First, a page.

The Beautician and the Billionaire 7: Scene 11

Good morning! Please stop by and vote for your favorite Property Billionaire. I got the post up late, so you have until 9:30 MDT. Sorry, my schedule was crazy. Today is all about taxes. Hopefully I’ll be done before then!

And now on with Episode 7. Will Charisse finally get some info on Mom?


Raul finished preparing her plate without talking. When he slid it over to her he said in a thick accent, “You have to eat at least half of that before I say anything at all. You haven’t been eating enough.”

Charisse raised her eyebrows and then dug in. The butterflies in her stomach made eating fast difficult, but she forced herself to chew and swallow. Raul poured her a glass of wine and set it next to her glass of water. Then he poured himself a glass of wine.

After he took a sip, he said without as much of an accent, “I will tell you my part in it. Most of it is not my business, and I will try to leave those things out. But you were always sweet as a child, and I hate that they never told you.” In a lower voice he said, “I hate more that she never came back.”

Charisse set her fork down and took a sip of wine, drinking in the surreal moment.

“Let me start by saying Mr. LaRouche was an excellent father. He did everything he could for you and Marie. But he had no idea what to do for Gianna.”

Charisse gasped, glad she’d already swallowed the wine.

“I’m sorry,” said Raul. “This is why I don’t want to talk about it. I can’t tell you the story without giving you my opinion.”

“No please, it’s okay,” said Charisse. “I’ve just never heard you be so frank. Marie would agree with you about Daddy. Please go on.”

Raul frowned and took a long drink of wine. “When you stepped out of the car before the banquet, you reminded me so much of Gianna, not just because you look like her, but also because you had that terrified expression she always had before any social event. It was a difficult moment for me.” Raul took another drink of wine.

Charisse watched him, wondering exactly what he felt for her mother.

He set his glass down and continued. “Of course you know your parents went to a lot of parties. Mr. LaRouche never understood why Gianna didn’t want to go and always made her attend. She found her own ways to deal with it. Ways that maybe a little girl didn’t notice or didn’t understand.”

Charisse drew her eyebrows together, trying to recall times that her mom had seemed odd or not herself. Mostly she remembered her mother looking sad except before school when they ate breakfast in the kitchen with the servants after Daddy had left for work.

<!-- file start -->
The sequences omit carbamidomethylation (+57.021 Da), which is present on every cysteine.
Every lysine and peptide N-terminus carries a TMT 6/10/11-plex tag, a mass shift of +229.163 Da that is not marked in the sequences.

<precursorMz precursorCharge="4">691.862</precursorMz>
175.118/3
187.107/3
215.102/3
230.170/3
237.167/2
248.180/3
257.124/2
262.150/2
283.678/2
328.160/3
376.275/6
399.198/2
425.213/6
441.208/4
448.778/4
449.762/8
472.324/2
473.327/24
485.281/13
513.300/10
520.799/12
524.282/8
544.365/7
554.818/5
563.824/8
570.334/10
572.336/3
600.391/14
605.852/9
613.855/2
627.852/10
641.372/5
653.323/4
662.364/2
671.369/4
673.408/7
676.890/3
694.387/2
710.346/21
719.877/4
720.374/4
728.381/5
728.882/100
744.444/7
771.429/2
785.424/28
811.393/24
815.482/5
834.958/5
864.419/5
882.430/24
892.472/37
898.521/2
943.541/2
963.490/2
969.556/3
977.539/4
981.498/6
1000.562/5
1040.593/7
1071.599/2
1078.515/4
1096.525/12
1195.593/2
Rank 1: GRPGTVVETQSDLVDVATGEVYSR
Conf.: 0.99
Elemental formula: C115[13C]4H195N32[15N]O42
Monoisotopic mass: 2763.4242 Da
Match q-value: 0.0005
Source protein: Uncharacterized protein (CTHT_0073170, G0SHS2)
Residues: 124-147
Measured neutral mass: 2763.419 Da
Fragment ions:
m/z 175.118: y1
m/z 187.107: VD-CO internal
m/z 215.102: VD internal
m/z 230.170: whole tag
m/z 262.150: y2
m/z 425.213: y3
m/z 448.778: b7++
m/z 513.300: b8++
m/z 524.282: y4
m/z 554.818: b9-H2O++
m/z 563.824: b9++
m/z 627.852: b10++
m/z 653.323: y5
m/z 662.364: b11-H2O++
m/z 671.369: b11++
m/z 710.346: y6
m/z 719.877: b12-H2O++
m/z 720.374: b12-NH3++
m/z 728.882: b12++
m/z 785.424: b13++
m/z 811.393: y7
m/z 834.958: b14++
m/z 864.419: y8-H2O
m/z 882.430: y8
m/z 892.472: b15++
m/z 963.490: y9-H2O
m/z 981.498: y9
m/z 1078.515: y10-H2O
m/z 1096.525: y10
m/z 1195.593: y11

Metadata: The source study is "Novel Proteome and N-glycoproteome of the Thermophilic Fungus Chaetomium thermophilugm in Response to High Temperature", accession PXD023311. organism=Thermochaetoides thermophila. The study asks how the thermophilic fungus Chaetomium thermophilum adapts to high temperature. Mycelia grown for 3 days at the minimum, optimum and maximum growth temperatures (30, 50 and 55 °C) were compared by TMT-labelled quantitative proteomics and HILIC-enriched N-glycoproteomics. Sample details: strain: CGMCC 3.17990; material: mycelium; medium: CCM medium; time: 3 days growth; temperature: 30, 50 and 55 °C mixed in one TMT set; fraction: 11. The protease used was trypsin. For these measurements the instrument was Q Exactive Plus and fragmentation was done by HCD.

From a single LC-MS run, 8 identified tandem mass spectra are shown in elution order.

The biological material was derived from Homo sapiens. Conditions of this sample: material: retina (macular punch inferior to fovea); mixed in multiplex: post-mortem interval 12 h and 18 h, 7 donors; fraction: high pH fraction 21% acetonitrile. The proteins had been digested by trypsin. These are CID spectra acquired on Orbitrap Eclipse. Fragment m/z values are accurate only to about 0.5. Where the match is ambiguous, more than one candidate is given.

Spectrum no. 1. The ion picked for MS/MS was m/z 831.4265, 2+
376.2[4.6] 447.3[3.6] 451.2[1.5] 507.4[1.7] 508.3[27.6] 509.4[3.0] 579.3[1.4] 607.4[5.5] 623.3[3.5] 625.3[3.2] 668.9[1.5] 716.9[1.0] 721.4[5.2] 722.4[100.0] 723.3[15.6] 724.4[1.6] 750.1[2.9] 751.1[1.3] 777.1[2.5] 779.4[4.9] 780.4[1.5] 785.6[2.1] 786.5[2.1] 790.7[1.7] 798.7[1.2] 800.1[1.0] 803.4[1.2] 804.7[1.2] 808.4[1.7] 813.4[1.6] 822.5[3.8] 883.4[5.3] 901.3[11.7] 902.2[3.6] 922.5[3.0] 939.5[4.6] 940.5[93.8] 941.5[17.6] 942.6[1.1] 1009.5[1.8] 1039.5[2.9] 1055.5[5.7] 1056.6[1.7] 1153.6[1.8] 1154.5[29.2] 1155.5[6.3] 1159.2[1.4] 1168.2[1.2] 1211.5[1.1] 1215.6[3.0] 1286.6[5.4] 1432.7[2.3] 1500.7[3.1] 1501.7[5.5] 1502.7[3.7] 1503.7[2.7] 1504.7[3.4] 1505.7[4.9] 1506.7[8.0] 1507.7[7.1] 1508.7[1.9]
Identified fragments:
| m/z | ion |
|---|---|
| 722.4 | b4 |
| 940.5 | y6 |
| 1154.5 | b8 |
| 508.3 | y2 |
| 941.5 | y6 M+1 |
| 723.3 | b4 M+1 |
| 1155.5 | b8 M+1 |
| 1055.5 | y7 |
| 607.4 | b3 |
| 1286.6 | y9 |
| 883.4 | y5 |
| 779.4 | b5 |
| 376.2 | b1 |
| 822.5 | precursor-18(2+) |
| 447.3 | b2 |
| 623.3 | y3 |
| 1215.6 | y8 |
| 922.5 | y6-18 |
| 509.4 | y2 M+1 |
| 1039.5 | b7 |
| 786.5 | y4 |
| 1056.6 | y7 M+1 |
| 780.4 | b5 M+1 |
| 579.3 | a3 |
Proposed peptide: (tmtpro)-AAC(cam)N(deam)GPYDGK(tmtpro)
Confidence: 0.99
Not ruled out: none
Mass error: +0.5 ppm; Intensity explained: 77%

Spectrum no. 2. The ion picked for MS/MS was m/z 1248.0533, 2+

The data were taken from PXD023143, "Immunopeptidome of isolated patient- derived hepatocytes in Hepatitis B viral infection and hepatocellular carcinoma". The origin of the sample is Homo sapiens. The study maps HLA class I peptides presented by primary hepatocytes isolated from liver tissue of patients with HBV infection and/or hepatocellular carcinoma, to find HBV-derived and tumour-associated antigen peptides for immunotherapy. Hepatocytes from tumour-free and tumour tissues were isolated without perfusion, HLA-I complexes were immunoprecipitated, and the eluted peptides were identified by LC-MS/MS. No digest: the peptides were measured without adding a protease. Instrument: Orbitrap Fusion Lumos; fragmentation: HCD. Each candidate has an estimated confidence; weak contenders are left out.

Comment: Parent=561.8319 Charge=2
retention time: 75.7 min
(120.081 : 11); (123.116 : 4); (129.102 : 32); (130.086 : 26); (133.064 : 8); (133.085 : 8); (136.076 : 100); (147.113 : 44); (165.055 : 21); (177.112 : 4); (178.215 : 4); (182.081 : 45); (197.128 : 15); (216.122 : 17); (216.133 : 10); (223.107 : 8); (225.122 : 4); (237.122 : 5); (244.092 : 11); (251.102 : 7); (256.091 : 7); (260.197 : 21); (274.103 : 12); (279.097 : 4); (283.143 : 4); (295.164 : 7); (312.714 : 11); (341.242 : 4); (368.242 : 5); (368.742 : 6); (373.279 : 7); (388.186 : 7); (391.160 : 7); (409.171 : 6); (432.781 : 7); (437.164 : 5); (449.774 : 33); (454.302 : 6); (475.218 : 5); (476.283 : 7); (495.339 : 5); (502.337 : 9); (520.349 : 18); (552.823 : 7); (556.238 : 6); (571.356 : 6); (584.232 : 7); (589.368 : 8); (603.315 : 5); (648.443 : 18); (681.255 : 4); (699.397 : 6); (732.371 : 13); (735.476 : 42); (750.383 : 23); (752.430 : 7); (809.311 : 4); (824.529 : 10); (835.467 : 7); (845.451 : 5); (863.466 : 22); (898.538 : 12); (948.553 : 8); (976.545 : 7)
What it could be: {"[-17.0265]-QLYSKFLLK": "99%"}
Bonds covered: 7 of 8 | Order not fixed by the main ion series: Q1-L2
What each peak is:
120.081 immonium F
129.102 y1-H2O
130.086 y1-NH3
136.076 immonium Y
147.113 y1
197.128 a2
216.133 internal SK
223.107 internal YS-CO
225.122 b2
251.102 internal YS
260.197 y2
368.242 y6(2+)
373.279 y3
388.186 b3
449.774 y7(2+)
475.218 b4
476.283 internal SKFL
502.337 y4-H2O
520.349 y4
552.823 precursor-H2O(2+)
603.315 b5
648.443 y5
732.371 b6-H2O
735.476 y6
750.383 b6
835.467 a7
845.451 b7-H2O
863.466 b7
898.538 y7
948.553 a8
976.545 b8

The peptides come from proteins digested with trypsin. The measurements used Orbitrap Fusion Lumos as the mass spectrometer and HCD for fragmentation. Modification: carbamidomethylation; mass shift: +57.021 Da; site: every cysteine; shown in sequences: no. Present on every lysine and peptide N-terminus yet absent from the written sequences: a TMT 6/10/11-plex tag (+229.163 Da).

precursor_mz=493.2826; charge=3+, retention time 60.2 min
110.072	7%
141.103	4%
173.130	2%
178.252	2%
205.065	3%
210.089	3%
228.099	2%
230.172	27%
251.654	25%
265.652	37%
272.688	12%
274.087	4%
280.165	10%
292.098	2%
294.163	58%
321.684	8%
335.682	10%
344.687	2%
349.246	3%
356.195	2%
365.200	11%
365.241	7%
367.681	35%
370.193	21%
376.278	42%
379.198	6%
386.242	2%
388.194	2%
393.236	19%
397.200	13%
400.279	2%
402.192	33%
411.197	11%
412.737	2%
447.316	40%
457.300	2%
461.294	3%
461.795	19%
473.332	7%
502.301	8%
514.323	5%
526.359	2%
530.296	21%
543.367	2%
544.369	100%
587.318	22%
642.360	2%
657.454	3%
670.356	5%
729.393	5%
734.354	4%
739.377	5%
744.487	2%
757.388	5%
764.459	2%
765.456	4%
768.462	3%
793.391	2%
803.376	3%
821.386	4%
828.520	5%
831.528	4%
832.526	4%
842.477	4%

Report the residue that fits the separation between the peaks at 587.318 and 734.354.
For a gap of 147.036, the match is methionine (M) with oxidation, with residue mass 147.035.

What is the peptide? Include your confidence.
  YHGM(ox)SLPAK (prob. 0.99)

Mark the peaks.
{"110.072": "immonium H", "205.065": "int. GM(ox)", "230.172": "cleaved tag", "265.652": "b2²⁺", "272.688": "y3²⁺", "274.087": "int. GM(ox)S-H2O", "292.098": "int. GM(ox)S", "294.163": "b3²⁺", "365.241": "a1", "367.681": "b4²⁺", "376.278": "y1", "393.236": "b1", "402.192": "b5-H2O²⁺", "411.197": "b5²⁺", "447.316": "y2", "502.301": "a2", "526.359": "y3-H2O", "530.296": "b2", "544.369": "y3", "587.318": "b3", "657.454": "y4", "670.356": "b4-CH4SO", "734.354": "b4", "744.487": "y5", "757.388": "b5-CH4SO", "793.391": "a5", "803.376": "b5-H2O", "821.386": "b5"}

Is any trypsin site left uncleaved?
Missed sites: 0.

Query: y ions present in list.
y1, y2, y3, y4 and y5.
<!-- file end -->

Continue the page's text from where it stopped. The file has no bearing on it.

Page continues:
“Did she drink?” asked Charisse doubtfully.

Raul sighed, and his eyes appeared watery. “No. She did cocaine. And I was the one who bought it for her.”

Charisse stared at her glass of wine, trying to take it all in. She wasn’t surprised or disappointed. She didn’t know how she felt.

But Raul seemed to take her silence as a sign she was upset. He hurried on. “The cocaine wasn’t my idea. She asked me to buy it for her, and I did. I wish I hadn’t. But I didn’t want to lose my job.”

“Did Daddy know you bought it for her?”

“No. He hated the habit and tried to get her to stop. But he never wanted her to stay home when there was a party either.”

Charisse recalled hearing her parents fight, though their nanny always rushed them to the other side of the house. She and Marie weren’t brought out again until everyone had a smile plastered on their face.

“Is that why she left, because of the parties?” asked Charisse. She hated parties too, but she couldn’t imagine abandoning her children over it.

With a shaking hand, Raul wiped sweat off of his forehead. “I don’t know. I know Mr. LaRouche gave her some sort of ultimatum, and I know the last time she asked me to get cocaine for her, I refused. But someone else got it for her… probably one of her friends. And then she was asking me to take her to the airport.”

Charisse sensed there was something Raul wasn’t telling her, but she didn’t ask. She already had plenty to think about—like was her mother dead? Had cocaine gotten the best of her? She wished Conor were there to talk about it. Raul was obviously spent. He looked like she felt after a therapy session—worn out and depressed.

“Thank you, Raul,” she said quietly. “I appreciate it more than you know.”

Raul straightened his back and slid his servant expression across his face. “I’ll go prepare a bed for you. I assume you’ll be staying here?”

“Yes, thank you.”

“Would you like breakfast here or in the mansion?”

Conor was returning tomorrow. She’d canceled therapy, and she didn’t feel like working out either. Unfortunately that left her with nothing to do but go crazy waiting for him.

“I think I’d like to have breakfast in town. I might spend the day shopping.”

“Very good. I’ll have the sedan ready to take you around 8. No, you need your sleep. Make it 9.”

He stalked off with a straight back, and she heard him climb the stairs. Strangely, she felt better knowing about her mother’s drug problem. It settled a niggling doubt that she had somehow chased her mother away. She hoped her mother was alive, and one day she could meet her.

Her phone dinged. She pulled it out and saw a text from Conor.

“I’m sorry. About everything. I hope tomorrow is a fresh start.”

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